Does iceberg lettuce actually haven’t any dietary worth?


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We’ll talk more about how the nutrition of iceberg lettuce compares to its rival greens in a minute. But first, another big reason for Iceberg’s bad reputation: the fact that it tends to get involved in foods and dishes that aren’t always considered to meet our collective standard of good-for-you. , notes Largeman-Roth. It’s usually tossed on things like nachos and burgers, or mixed with rich, creamy salad dressings, for example. Of course, there’s nothing wrong with eating nachos or burgers, and all foods have their place in a varied and balanced diet. But because they typically lack the nutrient profile and glowing health glow of a fiber-rich bowl of quinoa, these foods tend to be looked down upon in the nutrition world — and by extension, iceberg lettuce. has it too. (How we define “healthy eating” is pretty heavy handed anyway, given the influence of food culture and the reduction of important factors like joy and connection, access to food and culture.) Change the context of lettuce by, for example, sticking it in chicken and peppercorn fajitas or putting it in a wrap of hummus and veggies — foods that more people consider healthier — and it starts to look very different.

What is the difference between iceberg lettuce and regular lettuce?

Excellent question. By « regular » lettuce, let’s say we’re talking about things like romaine lettuce, red or green leaf lettuce, spinach, kale or arugula, etc. Nutritionally, all of these offerings are quite similar in that they are not a major source of macronutrients. As with other salad greens, there are not many carbohydrates in iceberg lettuce (only two grams per shredded cup), along with a negligible amount of protein (less than one gram) and virtually no fat. , according to USDA.

It is at the micronutrient level that the nutrition of iceberg lettuce begins to diverge. « Generally, it doesn’t pack a nutritional punch like darker greens do, » says Largeman-Roth. « Dark leafy greens have more nutrients, like iron, magnesium, folate, and fiber. »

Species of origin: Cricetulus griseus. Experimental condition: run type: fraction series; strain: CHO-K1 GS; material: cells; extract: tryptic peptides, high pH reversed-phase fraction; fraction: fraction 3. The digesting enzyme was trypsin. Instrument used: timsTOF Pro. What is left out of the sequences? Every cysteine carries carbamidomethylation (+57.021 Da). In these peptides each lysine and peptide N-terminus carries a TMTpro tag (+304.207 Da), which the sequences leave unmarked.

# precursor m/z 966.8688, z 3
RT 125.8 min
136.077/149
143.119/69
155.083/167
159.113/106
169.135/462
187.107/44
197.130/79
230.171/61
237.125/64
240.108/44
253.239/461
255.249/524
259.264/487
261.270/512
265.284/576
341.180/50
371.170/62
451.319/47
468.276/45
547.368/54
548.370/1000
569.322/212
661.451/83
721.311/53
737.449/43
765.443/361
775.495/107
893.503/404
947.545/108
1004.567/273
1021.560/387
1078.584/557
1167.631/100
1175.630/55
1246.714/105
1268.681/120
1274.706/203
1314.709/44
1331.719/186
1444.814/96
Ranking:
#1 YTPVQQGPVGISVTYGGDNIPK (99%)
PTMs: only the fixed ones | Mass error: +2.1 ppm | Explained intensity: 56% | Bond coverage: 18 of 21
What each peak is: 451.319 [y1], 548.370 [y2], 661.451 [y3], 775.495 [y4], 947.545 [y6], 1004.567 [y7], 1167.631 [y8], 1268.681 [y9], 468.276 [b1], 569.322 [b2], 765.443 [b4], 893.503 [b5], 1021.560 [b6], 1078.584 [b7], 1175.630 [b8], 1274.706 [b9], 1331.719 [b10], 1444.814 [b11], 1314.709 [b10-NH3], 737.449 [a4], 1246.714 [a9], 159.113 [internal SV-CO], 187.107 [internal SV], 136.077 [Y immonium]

A quick glance at the numbers confirms this. According to USDA, a cup of shredded iceberg lettuce contains less than a gram of fiber and only trace amounts of important vitamins and minerals like calcium, vitamin C, vitamin K or iron. It’s also quite low in antioxidants like lutein and zeaxanthin, which are found in higher concentrations in many other leafy greens and play an important role in eye health.1

Darker leafy greens simply offer more of all of these micronutrients. Take kale, a true nutritional powerhouse, for example. It has over three times the fiber, nearly 10 times the vitamin A, 14 times the calcium, 16 times the vitamin K, and nearly 30 times the vitamin C, per USDA nutritional data. The differences in micronutrient content aren’t always so dramatic, but they still tend to be quite significant across the board. When you look at iceberg lettuce versus romaine, for example, romaine has about the same amount of fiber, but five times the vitamin K and three times the vitamin C, per USDA The data. Overall, just about any other green will have a higher concentration of micronutrients than iceberg.

What are the benefits of iceberg lettuce?

All of this might make it look like the iceberg is losing the leafy greens battle. But it still has some good stuff going for it, and both Feller and Largeman-Roth agree you should eat it if you enjoy it.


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